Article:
Leading up to the Special Council on Human Sexuality in April, the Reformed Church in America has published a series of 21 devotionals to help the denomination and participants prepare. We encourage all Room for All supporters to sign up to receive these devotionals via email and follow along as we pray for the church and particularly those LGBTQ people who are participating.
In addition, Room for All has commissioned a series of 21 Inclusive Prayers and Devotionals written by supporters and friends of Room for All to coincide with and complement the RCA’s series. We will publish those here on OUTsights over the next 21 days.
These readings and prayers are solely the words and opinions of each guest writer and do not necessarily reflect the views of Room for All, their staff, or the board.
A Reflection in 3 Parts from Marilyn Paarlberg
This is the last of a three-part series; thanks for coming back (or for going back!). Over the last two days, I’ve shared the story of how a random poem led me to discover a painting, which, in turn, led me to discover the back stories behind both. I’ve been living with all of this for a few years, but it seems fresh to me again, in light of the RCA Special Council on human sexuality that’s coming up.
Of course, much of this is speculation; we’ll never know a definitive answer about the two paintings, and “a poem should not mean, but be” (Archibald MacLeish). But here’s where my mind goes with this intriguing story, and why I’ll carry it in my heart to the RCA Special Council on April 15.
- From the earliest days, there hasn’t been a time in the history of the church when some, however well-meaning, have not stepped into the role of guardians of purity, often with catastrophically cruel outcomes.
- During his life, Jesus always responded to such attempts to keep out those deemed unworthy by scolding the religious authorities and even his own disciples.
- Jesus told surprising, socially offensive stories of religious, ethnic, gender or class role reversal, and ate with people shunned in the culture of the day, to describe the topsy-turvy structure of the kingdom of heaven.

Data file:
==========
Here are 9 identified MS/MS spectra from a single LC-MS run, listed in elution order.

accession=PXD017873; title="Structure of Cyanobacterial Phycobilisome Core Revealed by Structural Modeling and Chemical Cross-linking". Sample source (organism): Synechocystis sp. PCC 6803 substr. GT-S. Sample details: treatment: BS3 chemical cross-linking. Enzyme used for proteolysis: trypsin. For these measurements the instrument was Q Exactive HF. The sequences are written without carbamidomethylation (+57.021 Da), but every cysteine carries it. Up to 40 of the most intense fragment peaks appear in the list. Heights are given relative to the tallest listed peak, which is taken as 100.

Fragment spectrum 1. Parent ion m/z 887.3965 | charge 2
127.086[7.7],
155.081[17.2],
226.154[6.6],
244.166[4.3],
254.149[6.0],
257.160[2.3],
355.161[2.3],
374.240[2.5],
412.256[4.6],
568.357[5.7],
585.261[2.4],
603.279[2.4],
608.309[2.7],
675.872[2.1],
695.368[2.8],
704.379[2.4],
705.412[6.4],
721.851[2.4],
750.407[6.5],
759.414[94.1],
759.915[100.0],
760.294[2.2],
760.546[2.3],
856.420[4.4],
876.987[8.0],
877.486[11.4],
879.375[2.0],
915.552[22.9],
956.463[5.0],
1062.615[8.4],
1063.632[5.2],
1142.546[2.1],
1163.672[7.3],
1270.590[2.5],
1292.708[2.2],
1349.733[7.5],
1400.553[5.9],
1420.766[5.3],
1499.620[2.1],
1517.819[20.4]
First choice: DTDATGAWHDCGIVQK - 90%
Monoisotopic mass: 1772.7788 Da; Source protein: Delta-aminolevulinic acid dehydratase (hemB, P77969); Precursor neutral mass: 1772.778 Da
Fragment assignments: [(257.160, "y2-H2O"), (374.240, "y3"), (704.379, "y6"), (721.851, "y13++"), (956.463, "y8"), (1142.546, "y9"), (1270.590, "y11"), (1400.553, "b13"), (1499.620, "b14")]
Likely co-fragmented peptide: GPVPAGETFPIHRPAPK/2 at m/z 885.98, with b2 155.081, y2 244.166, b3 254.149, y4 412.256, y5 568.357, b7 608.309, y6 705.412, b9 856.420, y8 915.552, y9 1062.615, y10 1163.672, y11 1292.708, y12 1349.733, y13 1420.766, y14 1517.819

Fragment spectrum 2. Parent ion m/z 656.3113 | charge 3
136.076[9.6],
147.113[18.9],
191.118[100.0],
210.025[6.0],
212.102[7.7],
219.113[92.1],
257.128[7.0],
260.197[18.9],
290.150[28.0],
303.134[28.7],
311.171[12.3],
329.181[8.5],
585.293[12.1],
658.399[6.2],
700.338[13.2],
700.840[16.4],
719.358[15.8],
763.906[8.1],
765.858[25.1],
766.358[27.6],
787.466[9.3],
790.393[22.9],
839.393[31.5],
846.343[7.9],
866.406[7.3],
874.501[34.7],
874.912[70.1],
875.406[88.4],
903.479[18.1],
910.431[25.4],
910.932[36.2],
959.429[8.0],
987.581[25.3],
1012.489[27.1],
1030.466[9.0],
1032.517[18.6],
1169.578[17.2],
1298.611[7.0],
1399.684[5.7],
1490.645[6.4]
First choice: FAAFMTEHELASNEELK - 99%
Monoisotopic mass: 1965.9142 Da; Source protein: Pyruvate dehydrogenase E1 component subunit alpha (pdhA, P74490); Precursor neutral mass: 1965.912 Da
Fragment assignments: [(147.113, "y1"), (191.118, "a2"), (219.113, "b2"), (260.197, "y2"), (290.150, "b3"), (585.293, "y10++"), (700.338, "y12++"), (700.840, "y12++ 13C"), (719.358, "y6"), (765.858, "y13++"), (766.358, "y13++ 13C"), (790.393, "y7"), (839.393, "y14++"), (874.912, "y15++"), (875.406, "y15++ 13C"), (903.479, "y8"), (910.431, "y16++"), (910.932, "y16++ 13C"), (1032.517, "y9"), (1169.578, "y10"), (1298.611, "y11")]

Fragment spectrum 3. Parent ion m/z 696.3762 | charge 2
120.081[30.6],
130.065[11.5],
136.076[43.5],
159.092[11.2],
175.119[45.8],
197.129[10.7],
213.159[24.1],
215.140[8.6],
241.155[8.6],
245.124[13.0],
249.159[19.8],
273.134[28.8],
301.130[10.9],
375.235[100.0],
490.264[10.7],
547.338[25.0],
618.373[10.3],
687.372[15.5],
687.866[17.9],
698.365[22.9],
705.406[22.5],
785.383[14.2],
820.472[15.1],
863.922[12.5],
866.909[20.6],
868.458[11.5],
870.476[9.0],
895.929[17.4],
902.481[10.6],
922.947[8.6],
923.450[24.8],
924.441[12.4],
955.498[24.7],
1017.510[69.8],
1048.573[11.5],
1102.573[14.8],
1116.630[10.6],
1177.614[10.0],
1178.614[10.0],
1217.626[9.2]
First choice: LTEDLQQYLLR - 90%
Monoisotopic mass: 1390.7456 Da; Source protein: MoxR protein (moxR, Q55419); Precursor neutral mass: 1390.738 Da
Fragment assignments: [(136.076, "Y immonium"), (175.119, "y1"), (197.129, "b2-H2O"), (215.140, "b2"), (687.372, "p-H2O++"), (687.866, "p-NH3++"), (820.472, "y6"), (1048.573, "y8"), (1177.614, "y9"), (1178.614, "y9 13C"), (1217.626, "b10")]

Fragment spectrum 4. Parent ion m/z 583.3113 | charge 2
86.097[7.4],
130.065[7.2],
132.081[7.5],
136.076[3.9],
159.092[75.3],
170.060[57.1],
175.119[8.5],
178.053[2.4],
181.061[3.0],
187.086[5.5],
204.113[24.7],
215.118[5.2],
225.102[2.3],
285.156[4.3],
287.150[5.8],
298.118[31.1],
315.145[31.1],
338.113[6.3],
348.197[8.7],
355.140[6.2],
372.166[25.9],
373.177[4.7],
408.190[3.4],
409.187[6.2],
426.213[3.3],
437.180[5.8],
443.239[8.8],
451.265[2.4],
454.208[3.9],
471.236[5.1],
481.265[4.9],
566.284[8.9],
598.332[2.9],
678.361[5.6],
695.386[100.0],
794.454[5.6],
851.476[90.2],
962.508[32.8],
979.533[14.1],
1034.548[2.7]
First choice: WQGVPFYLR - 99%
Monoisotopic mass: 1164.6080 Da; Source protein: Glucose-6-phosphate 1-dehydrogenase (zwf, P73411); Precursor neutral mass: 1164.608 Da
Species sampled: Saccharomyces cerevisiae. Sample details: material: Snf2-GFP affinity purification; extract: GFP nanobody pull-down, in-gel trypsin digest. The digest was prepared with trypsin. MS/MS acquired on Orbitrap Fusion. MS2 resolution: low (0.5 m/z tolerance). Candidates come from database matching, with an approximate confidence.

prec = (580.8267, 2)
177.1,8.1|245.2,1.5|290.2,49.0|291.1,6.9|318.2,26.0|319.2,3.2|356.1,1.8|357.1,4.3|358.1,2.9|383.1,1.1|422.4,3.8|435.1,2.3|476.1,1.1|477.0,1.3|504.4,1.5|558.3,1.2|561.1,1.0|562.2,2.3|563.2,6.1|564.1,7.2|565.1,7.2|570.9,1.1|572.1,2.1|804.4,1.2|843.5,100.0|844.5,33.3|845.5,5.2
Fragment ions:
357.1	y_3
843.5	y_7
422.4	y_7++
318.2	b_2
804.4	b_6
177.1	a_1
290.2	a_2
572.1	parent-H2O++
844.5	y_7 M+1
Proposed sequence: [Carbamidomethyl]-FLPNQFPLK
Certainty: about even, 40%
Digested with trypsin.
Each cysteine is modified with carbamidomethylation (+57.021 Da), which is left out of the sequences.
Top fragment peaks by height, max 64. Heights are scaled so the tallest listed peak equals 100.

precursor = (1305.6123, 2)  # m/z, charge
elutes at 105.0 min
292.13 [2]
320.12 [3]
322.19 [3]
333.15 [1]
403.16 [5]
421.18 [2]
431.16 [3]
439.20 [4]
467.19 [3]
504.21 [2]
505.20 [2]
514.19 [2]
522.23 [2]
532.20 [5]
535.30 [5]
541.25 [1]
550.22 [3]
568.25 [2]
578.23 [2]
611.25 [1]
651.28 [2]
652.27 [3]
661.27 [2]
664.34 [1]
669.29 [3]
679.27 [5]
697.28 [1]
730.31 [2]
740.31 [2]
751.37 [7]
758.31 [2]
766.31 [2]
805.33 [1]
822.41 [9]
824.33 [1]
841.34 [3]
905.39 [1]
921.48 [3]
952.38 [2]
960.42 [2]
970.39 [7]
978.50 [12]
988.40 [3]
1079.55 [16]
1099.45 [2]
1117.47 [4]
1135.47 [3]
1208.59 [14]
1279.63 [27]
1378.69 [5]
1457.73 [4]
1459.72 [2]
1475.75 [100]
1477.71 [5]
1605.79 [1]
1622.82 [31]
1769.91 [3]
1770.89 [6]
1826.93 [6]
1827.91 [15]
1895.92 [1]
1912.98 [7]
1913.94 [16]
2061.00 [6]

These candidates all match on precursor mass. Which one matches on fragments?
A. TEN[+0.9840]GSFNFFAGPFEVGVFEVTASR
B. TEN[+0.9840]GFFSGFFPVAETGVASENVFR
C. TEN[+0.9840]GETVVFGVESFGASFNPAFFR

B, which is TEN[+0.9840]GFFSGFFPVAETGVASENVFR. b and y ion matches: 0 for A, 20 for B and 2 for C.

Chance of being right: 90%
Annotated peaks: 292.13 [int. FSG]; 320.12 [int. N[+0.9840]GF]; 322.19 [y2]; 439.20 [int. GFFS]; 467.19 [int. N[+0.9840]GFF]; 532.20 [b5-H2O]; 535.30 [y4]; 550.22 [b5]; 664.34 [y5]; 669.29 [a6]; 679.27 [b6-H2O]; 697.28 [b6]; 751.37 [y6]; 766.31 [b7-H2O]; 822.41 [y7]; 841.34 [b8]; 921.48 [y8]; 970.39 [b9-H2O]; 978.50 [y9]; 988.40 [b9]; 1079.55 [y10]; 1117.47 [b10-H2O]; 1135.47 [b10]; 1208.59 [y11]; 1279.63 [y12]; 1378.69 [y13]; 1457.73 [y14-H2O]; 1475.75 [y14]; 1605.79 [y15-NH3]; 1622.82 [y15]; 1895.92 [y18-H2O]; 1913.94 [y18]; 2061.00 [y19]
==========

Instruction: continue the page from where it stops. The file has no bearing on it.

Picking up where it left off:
- When people who had been “othered” by religious society responded and believed in him, Jesus commended their faith, even lifting it up as an example for his followers.
- Before he died, Jesus said that he and God were one; that he had loved as God loved. He went on to command his followers to love in the same radical manner.
- Jesus promised that God would send another Advocate, a Spirit of truth, who would remind them of all he had taught, and continue to teach them (John 14).
- That Advocate emboldened followers of “The Way,” challenging them toward ever-widening horizons (non-Jews, slaves, women, black-skinned eunuchs), reminding them that God shows no partiality; that if those formerly thought unworthy received the gifts of the Spirit just as they had, “Who are we to hinder God?” (Acts 10-11).
Finally, this layered story reminds me that people— all people, in all times— the Samaritan woman, the Ethiopian eunuch, the leper, the disciples, the Gentile, the morisco, the converso, the mulata, the monarch, the artist, the poet— each one of us is the amalgamation of the details of our lives, both profound and mundane, tangible and intangible, beautiful and tarnished. We are the stuff of our genes, our cultural context, our relationships, our experiences.
And in the midst of all of it, now and then, a person’s heart may be miraculously stirred by One who seems to be the truest Word we will ever hear, who shows us a new frame through which we may understand who and whose we are. And so we “lean in,” and invite that One to stay with us in our complicated lives, as we respond to our callings and those to whom we feel called. Why would the church of Jesus Christ deny anyone such a sacred mystery? Why would we seek to paint over them?
I’ll leave the rest up to you to ponder, and invite you to pray for the Special Council and its work, using the prayer that’s embedded in the anthem that I introduced earlier in this series. May it be so.
Jesus Christ, the world’s true light,
Shine so the darkness cannot overcome it.
Stay with us, Lord Jesus, it soon is evening.
Stay with us, for night is falling.
Let your light pierce the darkness
and fill your church with its glory.